Article
                49020 Neuroimmunomodulation 2001;9:157–162
                10.1159/000049020
                11752889
                © 2001 S. Karger AG, Basel

                Copyright: All rights reserved. No part of this publication may be translated into other languages, reproduced or utilized in any form or by any means, electronic or mechanical, including photocopying, recording, microcopying, or by any information storage and retrieval system, without permission in writing from the publisher. Drug Dosage: The authors and the publisher have exerted every effort to ensure that drug selection and dosage set forth in this text are in accord with current recommendations and practice at the time of publication. However, in view of ongoing research, changes in government regulations, and the constant flow of information relating to drug therapy and drug reactions, the reader is urged to check the package insert for each drug for any changes in indications and dosage and for added warnings and precautions. This is particularly important when the recommended agent is a new and/or infrequently employed drug. Disclaimer: The statements, opinions and data contained in this publication are solely those of the individual authors and contributors and not of the publishers and the editor(s). The appearance of advertisements or/and product references in the publication is not a warranty, endorsement, or approval of the products or services advertised or of their effectiveness, quality or safety. The publisher and the editor(s) disclaim responsibility for any injury to persons or property resulting from any ideas, methods, instructions or products referred to in the content or advertisements.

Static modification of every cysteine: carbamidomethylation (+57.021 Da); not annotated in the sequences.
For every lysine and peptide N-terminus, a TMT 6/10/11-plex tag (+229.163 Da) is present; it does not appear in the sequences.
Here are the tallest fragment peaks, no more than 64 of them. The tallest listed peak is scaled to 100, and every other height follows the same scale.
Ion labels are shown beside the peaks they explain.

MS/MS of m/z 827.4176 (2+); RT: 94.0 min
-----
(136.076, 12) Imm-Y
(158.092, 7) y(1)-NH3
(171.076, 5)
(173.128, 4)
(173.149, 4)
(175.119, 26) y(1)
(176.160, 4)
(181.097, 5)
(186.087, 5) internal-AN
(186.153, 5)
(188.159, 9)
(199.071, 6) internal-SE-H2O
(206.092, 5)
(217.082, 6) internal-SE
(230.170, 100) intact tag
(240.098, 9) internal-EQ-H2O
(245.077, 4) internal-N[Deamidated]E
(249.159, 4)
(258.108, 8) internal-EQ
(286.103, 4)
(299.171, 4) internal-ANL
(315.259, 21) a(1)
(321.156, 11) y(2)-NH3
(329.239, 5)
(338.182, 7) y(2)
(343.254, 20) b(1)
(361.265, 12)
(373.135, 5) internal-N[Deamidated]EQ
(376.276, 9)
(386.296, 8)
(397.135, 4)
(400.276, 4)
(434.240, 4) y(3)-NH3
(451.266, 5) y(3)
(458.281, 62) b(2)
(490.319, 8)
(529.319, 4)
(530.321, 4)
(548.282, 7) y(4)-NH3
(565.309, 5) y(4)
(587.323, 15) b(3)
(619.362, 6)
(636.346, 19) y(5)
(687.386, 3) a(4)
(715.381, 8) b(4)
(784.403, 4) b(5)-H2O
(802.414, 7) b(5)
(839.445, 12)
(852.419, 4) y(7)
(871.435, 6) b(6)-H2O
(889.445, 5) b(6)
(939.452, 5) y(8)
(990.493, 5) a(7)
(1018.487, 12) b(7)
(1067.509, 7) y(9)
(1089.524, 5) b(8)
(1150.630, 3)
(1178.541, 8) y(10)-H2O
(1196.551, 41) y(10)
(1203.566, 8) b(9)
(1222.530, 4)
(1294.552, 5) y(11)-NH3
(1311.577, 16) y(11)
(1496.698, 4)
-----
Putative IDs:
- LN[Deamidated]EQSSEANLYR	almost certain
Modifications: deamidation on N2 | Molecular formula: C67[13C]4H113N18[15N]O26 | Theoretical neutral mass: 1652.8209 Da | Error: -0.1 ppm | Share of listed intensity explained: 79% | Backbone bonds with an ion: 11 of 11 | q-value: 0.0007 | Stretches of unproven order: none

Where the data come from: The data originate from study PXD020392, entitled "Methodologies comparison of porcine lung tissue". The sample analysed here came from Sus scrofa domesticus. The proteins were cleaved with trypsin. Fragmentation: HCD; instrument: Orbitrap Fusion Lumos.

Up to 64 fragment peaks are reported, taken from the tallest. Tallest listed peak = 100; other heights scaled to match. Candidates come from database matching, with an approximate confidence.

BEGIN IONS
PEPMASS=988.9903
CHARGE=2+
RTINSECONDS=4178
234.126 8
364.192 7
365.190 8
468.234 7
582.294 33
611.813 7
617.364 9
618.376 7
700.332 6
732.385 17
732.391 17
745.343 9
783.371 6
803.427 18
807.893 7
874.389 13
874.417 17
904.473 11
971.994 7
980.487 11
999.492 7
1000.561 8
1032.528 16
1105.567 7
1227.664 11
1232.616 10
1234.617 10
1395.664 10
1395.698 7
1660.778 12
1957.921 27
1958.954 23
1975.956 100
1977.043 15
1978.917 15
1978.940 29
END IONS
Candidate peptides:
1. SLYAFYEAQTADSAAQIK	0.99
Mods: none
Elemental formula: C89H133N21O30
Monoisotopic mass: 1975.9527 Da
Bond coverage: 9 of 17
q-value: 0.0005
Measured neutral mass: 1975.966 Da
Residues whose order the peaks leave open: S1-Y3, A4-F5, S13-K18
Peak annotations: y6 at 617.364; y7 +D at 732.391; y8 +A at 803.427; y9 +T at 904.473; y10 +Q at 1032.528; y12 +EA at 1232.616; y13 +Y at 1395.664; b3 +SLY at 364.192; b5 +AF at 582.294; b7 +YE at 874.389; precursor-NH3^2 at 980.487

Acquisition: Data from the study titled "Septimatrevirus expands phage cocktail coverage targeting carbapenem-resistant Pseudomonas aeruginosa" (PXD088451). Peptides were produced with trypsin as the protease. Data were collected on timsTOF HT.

Page count
                Figures: 5, References: 16, Pages: 6
                Categories
                Original Paper